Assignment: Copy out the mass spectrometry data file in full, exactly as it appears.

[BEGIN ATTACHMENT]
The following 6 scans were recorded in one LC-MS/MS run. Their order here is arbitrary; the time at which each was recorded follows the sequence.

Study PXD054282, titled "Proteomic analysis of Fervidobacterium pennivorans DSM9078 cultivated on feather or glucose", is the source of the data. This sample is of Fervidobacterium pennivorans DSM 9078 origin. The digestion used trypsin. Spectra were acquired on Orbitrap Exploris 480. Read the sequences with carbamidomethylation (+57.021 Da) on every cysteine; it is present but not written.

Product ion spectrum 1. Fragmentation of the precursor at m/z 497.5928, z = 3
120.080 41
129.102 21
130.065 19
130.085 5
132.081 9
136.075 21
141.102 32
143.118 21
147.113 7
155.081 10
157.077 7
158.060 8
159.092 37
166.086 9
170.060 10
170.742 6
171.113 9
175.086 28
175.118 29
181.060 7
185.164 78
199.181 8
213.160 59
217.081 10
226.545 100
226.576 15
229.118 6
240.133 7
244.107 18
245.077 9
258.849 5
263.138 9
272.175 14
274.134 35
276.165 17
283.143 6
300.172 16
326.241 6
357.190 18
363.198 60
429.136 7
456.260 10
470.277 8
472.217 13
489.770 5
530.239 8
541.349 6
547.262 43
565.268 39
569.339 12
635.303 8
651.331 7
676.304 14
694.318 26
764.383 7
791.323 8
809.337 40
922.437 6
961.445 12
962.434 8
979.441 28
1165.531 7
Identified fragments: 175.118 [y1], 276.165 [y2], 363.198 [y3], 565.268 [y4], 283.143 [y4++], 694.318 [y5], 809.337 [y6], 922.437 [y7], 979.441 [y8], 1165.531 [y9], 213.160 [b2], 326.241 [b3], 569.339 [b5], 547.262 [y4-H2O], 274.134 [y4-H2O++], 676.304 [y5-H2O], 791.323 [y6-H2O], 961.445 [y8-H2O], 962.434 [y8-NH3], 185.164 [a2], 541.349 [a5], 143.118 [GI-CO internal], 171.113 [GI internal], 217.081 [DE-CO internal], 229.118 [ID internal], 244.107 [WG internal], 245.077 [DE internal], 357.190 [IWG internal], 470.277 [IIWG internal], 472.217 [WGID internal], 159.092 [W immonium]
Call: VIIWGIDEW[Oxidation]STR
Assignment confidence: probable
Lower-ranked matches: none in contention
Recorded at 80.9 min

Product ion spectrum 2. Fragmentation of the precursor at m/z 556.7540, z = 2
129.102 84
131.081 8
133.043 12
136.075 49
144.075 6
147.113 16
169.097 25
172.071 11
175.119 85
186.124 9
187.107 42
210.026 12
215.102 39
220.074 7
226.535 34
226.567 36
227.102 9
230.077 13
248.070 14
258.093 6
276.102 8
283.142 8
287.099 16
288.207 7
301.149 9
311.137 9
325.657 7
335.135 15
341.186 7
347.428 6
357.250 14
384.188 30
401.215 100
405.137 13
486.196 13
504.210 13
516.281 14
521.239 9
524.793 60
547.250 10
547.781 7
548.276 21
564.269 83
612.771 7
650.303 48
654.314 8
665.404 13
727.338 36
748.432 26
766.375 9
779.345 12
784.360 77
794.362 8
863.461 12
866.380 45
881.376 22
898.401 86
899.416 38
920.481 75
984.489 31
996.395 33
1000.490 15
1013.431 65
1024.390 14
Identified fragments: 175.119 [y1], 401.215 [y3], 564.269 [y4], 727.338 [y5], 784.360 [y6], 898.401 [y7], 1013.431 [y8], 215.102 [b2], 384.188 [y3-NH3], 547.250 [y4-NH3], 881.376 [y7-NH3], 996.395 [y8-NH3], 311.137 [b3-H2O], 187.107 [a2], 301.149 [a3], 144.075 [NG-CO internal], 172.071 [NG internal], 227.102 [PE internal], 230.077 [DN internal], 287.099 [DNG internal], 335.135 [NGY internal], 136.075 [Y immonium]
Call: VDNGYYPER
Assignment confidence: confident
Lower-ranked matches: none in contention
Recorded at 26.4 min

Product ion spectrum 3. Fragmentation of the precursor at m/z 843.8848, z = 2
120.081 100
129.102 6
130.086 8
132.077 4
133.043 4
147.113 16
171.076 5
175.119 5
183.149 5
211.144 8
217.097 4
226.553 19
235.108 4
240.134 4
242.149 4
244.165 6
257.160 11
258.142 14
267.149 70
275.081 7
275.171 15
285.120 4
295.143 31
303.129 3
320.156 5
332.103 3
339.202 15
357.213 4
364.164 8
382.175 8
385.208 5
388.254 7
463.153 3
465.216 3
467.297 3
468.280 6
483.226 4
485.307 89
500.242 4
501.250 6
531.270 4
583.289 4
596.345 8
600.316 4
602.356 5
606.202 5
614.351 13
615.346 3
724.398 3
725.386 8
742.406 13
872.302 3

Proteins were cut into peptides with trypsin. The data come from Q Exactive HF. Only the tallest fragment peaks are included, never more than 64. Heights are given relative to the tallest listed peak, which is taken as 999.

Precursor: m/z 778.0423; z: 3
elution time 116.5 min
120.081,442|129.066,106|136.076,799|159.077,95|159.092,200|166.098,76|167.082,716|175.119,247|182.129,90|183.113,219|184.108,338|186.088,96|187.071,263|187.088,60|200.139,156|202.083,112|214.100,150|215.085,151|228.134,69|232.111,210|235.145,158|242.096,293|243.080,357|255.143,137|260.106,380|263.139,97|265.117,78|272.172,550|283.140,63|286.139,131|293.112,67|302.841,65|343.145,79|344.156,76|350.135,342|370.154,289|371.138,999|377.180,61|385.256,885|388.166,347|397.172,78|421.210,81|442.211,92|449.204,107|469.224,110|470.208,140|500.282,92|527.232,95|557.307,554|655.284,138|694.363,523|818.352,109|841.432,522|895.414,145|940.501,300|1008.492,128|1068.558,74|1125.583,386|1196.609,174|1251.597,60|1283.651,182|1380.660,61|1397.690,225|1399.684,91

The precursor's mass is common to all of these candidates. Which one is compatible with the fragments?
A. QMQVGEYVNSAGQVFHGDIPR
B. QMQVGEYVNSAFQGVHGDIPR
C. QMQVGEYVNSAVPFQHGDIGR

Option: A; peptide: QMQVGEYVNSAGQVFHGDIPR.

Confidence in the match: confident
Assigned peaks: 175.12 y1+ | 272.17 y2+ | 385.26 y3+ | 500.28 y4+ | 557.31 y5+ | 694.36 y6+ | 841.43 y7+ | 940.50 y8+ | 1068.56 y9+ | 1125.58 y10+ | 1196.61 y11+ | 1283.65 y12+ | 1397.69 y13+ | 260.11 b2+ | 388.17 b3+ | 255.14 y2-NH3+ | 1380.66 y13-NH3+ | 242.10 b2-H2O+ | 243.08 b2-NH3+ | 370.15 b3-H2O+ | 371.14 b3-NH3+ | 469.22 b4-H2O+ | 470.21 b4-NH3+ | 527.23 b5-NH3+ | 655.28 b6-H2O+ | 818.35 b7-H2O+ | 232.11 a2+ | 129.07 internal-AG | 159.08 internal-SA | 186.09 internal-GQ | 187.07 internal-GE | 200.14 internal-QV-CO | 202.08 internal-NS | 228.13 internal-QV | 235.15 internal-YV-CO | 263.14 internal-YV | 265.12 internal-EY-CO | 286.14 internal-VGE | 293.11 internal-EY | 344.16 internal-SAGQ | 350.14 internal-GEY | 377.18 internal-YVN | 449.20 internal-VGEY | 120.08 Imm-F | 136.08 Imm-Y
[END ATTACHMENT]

The following 6 scans were recorded in one LC-MS/MS run. Their order here is arbitrary; the time at which each was recorded follows the sequence.

Study PXD054282, titled "Proteomic analysis of Fervidobacterium pennivorans DSM9078 cultivated on feather or glucose", is the source of the data. This sample is of Fervidobacterium pennivorans DSM 9078 origin. The digestion used trypsin. Spectra were acquired on Orbitrap Exploris 480. Read the sequences with carbamidomethylation (+57.021 Da) on every cysteine; it is present but not written.

Product ion spectrum 1. Fragmentation of the precursor at m/z 497.5928, z = 3
120.080 41
129.102 21
130.065 19
130.085 5
132.081 9
136.075 21
141.102 32
143.118 21
147.113 7
155.081 10
157.077 7
158.060 8
159.092 37
166.086 9
170.060 10
170.742 6
171.113 9
175.086 28
175.118 29
181.060 7
185.164 78
199.181 8
213.160 59
217.081 10
226.545 100
226.576 15
229.118 6
240.133 7
244.107 18
245.077 9
258.849 5
263.138 9
272.175 14
274.134 35
276.165 17
283.143 6
300.172 16
326.241 6
357.190 18
363.198 60
429.136 7
456.260 10
470.277 8
472.217 13
489.770 5
530.239 8
541.349 6
547.262 43
565.268 39
569.339 12
635.303 8
651.331 7
676.304 14
694.318 26
764.383 7
791.323 8
809.337 40
922.437 6
961.445 12
962.434 8
979.441 28
1165.531 7
Identified fragments: 175.118 [y1], 276.165 [y2], 363.198 [y3], 565.268 [y4], 283.143 [y4++], 694.318 [y5], 809.337 [y6], 922.437 [y7], 979.441 [y8], 1165.531 [y9], 213.160 [b2], 326.241 [b3], 569.339 [b5], 547.262 [y4-H2O], 274.134 [y4-H2O++], 676.304 [y5-H2O], 791.323 [y6-H2O], 961.445 [y8-H2O], 962.434 [y8-NH3], 185.164 [a2], 541.349 [a5], 143.118 [GI-CO internal], 171.113 [GI internal], 217.081 [DE-CO internal], 229.118 [ID internal], 244.107 [WG internal], 245.077 [DE internal], 357.190 [IWG internal], 470.277 [IIWG internal], 472.217 [WGID internal], 159.092 [W immonium]
Call: VIIWGIDEW[Oxidation]STR
Assignment confidence: probable
Lower-ranked matches: none in contention
Recorded at 80.9 min

Product ion spectrum 2. Fragmentation of the precursor at m/z 556.7540, z = 2
129.102 84
131.081 8
133.043 12
136.075 49
144.075 6
147.113 16
169.097 25
172.071 11
175.119 85
186.124 9
187.107 42
210.026 12
215.102 39
220.074 7
226.535 34
226.567 36
227.102 9
230.077 13
248.070 14
258.093 6
276.102 8
283.142 8
287.099 16
288.207 7
301.149 9
311.137 9
325.657 7
335.135 15
341.186 7
347.428 6
357.250 14
384.188 30
401.215 100
405.137 13
486.196 13
504.210 13
516.281 14
521.239 9
524.793 60
547.250 10
547.781 7
548.276 21
564.269 83
612.771 7
650.303 48
654.314 8
665.404 13
727.338 36
748.432 26
766.375 9
779.345 12
784.360 77
794.362 8
863.461 12
866.380 45
881.376 22
898.401 86
899.416 38
920.481 75
984.489 31
996.395 33
1000.490 15
1013.431 65
1024.390 14
Identified fragments: 175.119 [y1], 401.215 [y3], 564.269 [y4], 727.338 [y5], 784.360 [y6], 898.401 [y7], 1013.431 [y8], 215.102 [b2], 384.188 [y3-NH3], 547.250 [y4-NH3], 881.376 [y7-NH3], 996.395 [y8-NH3], 311.137 [b3-H2O], 187.107 [a2], 301.149 [a3], 144.075 [NG-CO internal], 172.071 [NG internal], 227.102 [PE internal], 230.077 [DN internal], 287.099 [DNG internal], 335.135 [NGY internal], 136.075 [Y immonium]
Call: VDNGYYPER
Assignment confidence: confident
Lower-ranked matches: none in contention
Recorded at 26.4 min

Product ion spectrum 3. Fragmentation of the precursor at m/z 843.8848, z = 2
120.081 100
129.102 6
130.086 8
132.077 4
133.043 4
147.113 16
171.076 5
175.119 5
183.149 5
211.144 8
217.097 4
226.553 19
235.108 4
240.134 4
242.149 4
244.165 6
257.160 11
258.142 14
267.149 70
275.081 7
275.171 15
285.120 4
295.143 31
303.129 3
320.156 5
332.103 3
339.202 15
357.213 4
364.164 8
382.175 8
385.208 5
388.254 7
463.153 3
465.216 3
467.297 3
468.280 6
483.226 4
485.307 89
500.242 4
501.250 6
531.270 4
583.289 4
596.345 8
600.316 4
602.356 5
606.202 5
614.351 13
615.346 3
724.398 3
725.386 8
742.406 13
872.302 3

Proteins were cut into peptides with trypsin. The data come from Q Exactive HF. Only the tallest fragment peaks are included, never more than 64. Heights are given relative to the tallest listed peak, which is taken as 999.

Precursor: m/z 778.0423; z: 3
elution time 116.5 min
120.081,442|129.066,106|136.076,799|159.077,95|159.092,200|166.098,76|167.082,716|175.119,247|182.129,90|183.113,219|184.108,338|186.088,96|187.071,263|187.088,60|200.139,156|202.083,112|214.100,150|215.085,151|228.134,69|232.111,210|235.145,158|242.096,293|243.080,357|255.143,137|260.106,380|263.139,97|265.117,78|272.172,550|283.140,63|286.139,131|293.112,67|302.841,65|343.145,79|344.156,76|350.135,342|370.154,289|371.138,999|377.180,61|385.256,885|388.166,347|397.172,78|421.210,81|442.211,92|449.204,107|469.224,110|470.208,140|500.282,92|527.232,95|557.307,554|655.284,138|694.363,523|818.352,109|841.432,522|895.414,145|940.501,300|1008.492,128|1068.558,74|1125.583,386|1196.609,174|1251.597,60|1283.651,182|1380.660,61|1397.690,225|1399.684,91

The precursor's mass is common to all of these candidates. Which one is compatible with the fragments?
A. QMQVGEYVNSAGQVFHGDIPR
B. QMQVGEYVNSAFQGVHGDIPR
C. QMQVGEYVNSAVPFQHGDIGR

Option: A; peptide: QMQVGEYVNSAGQVFHGDIPR.

Confidence in the match: confident
Assigned peaks: 175.12 y1+ | 272.17 y2+ | 385.26 y3+ | 500.28 y4+ | 557.31 y5+ | 694.36 y6+ | 841.43 y7+ | 940.50 y8+ | 1068.56 y9+ | 1125.58 y10+ | 1196.61 y11+ | 1283.65 y12+ | 1397.69 y13+ | 260.11 b2+ | 388.17 b3+ | 255.14 y2-NH3+ | 1380.66 y13-NH3+ | 242.10 b2-H2O+ | 243.08 b2-NH3+ | 370.15 b3-H2O+ | 371.14 b3-NH3+ | 469.22 b4-H2O+ | 470.21 b4-NH3+ | 527.23 b5-NH3+ | 655.28 b6-H2O+ | 818.35 b7-H2O+ | 232.11 a2+ | 129.07 internal-AG | 159.08 internal-SA | 186.09 internal-GQ | 187.07 internal-GE | 200.14 internal-QV-CO | 202.08 internal-NS | 228.13 internal-QV | 235.15 internal-YV-CO | 263.14 internal-YV | 265.12 internal-EY-CO | 286.14 internal-VGE | 293.11 internal-EY | 344.16 internal-SAGQ | 350.14 internal-GEY | 377.18 internal-YVN | 449.20 internal-VGEY | 120.08 Imm-F | 136.08 Imm-Y